Wednesday, September 23, 2009

(empo-tuulwey) Misuse, from Apollo to Twitter

An important corollary to my slogan "a tool is not a way of life" is the thought that there may be instances in which it is good to use a tool for something other than its intended purpose.

Sometimes, as Jon Ippolito notes in his essay "The Art of Misuse," you are compelled to misuse a tool.

Of course, technologists sometimes misuse their tools for a practical purpose. NASA engineers jury-rigged a filter out of spare parts and duct tape to save the astronauts of Apollo 13 from poisonous gases venting inside the crippled capsule.

The bulk of Ippolito's piece, however, concerns how artists misuse tools, and Ippolito notes that some artistic actions can be bad, while some can expand the mind.

Which brings us to Jack Dorsey, one of the principals of Twitter. There has been much discussion over things that Twitter initially didn't support, but that customers demanded them to support. In this Wall Street Journal interview, Dorsey admits that the customers were right.

Many of Twitter’s features and terminology arose from its users, he added. The “@” symbol, for example, which indicates a reply to another Twitter user, initially met with resistance from the company. He eventually spent two hours updating the service to automatically link usernames to their accounts when they appeared next to an @ symbol.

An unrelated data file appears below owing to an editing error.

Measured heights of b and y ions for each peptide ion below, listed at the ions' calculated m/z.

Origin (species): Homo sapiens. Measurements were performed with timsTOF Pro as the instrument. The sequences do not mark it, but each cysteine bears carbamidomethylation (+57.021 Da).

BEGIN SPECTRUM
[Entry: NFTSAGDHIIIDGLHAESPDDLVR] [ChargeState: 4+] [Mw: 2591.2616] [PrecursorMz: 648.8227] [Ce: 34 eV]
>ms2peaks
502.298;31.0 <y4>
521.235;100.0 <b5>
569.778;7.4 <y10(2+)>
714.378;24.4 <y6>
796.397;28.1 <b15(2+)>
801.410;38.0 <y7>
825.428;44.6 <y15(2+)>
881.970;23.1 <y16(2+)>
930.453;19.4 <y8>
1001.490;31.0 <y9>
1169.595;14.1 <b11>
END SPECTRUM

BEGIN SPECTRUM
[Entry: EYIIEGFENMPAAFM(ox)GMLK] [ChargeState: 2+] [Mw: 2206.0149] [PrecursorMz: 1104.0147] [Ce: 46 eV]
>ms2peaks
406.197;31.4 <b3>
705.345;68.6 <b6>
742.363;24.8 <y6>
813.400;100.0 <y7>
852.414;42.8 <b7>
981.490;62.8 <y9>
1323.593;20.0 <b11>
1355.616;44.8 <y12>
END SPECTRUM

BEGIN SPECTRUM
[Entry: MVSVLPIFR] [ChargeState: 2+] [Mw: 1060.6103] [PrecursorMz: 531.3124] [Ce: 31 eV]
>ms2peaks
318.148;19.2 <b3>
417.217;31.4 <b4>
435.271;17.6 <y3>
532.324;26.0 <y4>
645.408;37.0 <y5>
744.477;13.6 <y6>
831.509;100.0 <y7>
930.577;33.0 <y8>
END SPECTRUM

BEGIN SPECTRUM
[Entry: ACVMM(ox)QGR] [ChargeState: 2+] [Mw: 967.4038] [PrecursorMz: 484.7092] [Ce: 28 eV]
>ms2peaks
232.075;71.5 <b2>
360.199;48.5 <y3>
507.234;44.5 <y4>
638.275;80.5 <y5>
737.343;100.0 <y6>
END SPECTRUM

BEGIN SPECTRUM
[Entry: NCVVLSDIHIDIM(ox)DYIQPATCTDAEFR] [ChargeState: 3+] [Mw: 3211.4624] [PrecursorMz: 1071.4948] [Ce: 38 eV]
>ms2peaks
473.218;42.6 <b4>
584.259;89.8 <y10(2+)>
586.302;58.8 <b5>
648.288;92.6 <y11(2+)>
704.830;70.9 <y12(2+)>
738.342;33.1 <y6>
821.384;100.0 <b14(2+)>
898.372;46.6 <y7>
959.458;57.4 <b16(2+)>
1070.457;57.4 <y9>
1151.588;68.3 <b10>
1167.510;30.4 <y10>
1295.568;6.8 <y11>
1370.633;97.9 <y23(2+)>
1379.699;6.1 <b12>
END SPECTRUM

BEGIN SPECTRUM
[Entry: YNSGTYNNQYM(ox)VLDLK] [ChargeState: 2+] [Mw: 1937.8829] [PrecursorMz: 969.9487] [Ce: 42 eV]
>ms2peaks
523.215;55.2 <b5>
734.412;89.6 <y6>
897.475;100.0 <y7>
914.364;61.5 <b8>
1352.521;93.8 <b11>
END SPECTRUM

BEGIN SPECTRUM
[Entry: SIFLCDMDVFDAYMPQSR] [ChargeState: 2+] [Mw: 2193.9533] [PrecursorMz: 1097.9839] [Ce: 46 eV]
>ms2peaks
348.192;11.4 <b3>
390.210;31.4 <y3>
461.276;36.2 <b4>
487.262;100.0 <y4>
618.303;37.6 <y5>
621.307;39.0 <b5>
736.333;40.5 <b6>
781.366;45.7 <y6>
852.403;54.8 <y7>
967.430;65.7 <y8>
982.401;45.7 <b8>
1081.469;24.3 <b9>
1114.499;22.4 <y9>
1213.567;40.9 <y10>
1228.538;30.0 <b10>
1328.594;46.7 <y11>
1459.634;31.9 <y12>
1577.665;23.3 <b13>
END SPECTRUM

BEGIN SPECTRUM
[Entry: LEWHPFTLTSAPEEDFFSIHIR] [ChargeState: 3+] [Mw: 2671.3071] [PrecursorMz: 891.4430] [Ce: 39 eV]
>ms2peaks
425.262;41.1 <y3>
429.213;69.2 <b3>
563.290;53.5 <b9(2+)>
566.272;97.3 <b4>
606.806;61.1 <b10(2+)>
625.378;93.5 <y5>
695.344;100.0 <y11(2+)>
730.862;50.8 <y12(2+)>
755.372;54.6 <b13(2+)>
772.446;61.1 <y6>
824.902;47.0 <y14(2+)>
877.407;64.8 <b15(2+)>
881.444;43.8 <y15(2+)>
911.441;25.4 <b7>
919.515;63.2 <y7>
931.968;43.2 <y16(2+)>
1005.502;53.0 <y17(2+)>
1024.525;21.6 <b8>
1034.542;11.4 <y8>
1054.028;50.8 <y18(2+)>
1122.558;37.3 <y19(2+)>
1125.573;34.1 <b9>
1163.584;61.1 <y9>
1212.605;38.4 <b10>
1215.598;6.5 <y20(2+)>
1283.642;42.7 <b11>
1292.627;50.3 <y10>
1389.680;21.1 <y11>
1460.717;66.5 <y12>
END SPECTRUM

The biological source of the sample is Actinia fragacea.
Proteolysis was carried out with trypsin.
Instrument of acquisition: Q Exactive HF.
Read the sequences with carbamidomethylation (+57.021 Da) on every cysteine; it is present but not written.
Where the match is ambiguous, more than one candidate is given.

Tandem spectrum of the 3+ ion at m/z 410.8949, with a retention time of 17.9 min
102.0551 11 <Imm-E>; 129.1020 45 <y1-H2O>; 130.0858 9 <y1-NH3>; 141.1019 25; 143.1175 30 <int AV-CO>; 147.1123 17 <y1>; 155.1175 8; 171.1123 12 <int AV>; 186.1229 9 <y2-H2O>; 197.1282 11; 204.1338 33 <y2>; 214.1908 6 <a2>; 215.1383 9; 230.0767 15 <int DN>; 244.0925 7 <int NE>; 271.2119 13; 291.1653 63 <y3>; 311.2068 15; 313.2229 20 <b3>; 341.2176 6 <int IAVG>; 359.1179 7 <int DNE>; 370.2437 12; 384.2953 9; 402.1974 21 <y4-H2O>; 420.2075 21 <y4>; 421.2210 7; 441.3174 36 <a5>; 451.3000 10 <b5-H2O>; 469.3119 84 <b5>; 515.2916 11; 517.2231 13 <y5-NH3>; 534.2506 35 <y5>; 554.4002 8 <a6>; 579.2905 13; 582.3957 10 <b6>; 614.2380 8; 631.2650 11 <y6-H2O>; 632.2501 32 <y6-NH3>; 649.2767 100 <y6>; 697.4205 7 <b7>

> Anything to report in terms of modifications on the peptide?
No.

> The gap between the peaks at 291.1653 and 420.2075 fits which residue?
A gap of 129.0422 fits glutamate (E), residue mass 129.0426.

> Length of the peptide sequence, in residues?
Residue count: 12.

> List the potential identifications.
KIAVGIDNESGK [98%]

The word “tweet” was another user-coined term, one that Twitter staffers first cringed at when it came up during media interviews, Mr. Dorsey said. Now it’s part of the service’s interface, and Twitter is working on incorporating retweets, another unexpected practice, into its functionality. “We didn’t have all the ideas. We didn’t have the direction, specifically. A lot of what you see that is successful on Twitter today is from the users,” he said.

Just as well that Twitter listened. If it hadn't, then it might have ended up abandoned, stranded out in the middle of nowhere, with no Gene Kranz to bring it back.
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